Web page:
'Corporate goths' are wearing their fishnets and eyeliner to work — and they're not apologizing for expressing themselves
- The '"corporate goth" tag on TikTok has over 25 million views.
- Gen Z workers are reaching for all-black clothing and white face paint when dressing for the office.
Some Gen Z professionals are saying they're not afraid to express themselves at work — and the "corporate goths" of TikTok are a prime example.
The tag "corporate goth" has more than 25 million views on TikTok, and it's filled with get-ready-with-me videos featuring fishnet stockings and a lot of black.
Office dress codes have become blurred in the wake of the pandemic, and the door has opened for Gen Z to put their own personal touch on business casual. For some, the ability to express themselves may even be a higher priority than salary.
"A lot of Gen Zers feel more drawn by the mission of a company and what their goal is, as opposed to things like salary," Michael Yan, a founder of the job-search platform Simplify, told Insider in November.
Insider spoke to three workers participating in the corporate goth tag on TikTok, and they all agree on how important it is for them to be true to themselves — even in the office.
Hannah Rose, 26
Rose, a Nevada-based secretary at a university, considers herself a traditional goth with a signature look of teased-up hair and white face paint.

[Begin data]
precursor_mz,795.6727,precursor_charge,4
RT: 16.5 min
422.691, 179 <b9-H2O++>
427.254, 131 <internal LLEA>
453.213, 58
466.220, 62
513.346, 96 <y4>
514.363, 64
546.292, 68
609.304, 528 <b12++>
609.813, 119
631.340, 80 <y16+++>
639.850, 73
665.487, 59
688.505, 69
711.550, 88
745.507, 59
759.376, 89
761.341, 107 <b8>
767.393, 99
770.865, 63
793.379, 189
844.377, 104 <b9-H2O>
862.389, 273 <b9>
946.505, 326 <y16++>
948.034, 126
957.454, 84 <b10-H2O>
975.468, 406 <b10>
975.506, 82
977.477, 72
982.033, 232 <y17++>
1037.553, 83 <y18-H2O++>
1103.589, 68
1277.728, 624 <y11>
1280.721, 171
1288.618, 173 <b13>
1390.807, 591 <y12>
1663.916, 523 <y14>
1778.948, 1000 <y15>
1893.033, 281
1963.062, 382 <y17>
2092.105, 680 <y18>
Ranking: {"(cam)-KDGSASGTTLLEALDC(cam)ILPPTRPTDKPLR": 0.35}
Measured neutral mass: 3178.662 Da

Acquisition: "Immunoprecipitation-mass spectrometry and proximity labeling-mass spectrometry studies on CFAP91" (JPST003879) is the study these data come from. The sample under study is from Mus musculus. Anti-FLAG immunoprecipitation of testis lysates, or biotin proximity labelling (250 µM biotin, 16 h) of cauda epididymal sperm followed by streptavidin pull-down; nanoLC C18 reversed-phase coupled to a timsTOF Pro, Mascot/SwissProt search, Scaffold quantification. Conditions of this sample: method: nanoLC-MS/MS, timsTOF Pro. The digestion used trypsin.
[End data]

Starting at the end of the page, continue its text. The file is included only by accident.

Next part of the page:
She sports a blazer in her photo, which fits her office's business-casual dress code, but she finishes the look with silver jewelry and a painted face for "a more intense professional look."
And her boss has a strong opinion about Rose's choice — she loves it.
"My boss has been a huge fan from day one," Rose said. "She stops by my office every shift she can to see my outfits and has continuously fought for my freedom of expression at work."
Ariam Guerrero, 24
Guerrero, a Los Angeles-based styling assistant, draws style inspiration from dark and horror cinema and alternative music genres. She told Insider that she also finds ways to infuse her Mexican heritage into her outfits.
And dressing how she wants, which sometimes means wearing all black, brings Guerrero "immense joy," she said. Especially, she said, because not everyone has the same freedom to express their chosen style.
"In my current workplace, there isn't a rigid dress code in place; rather, they encourage us to 'align with the aesthetic of the brand,' which can be difficult as I don't necessarily fit the 'aesthetic,'" Guerrero told Insider.
While her coworkers embody a minimalist aesthetic, Guerrero said she goes for a more gothic alternative style. The juxtaposition makes it "challenging to fully express myself without drawing excessive attention to my unique fashion choices," she told Insider.
Madison Stone, 20
Stone, a Southern California-based beauty adviser, told Insider her music taste heavily influences how she decides what to wear.
"Artists like Evanescence, Amy Winehouse, and Lady Gaga practically raised me through their music and style," Stone said.
As a retail worker, her dress code prohibits leggings, crop tops, and sneakers. Stone said she chooses to dress alternatively because it's "creative and bold," and it makes her happy.
Her coworkers are supportive of her fashion sense — a relief because Stone said she was unsure how she'd be received.
"I was honestly really nervous going into a beauty field with a set of unconventional beauty standards, but everyone has been more than accepting to me," Stone told Insider.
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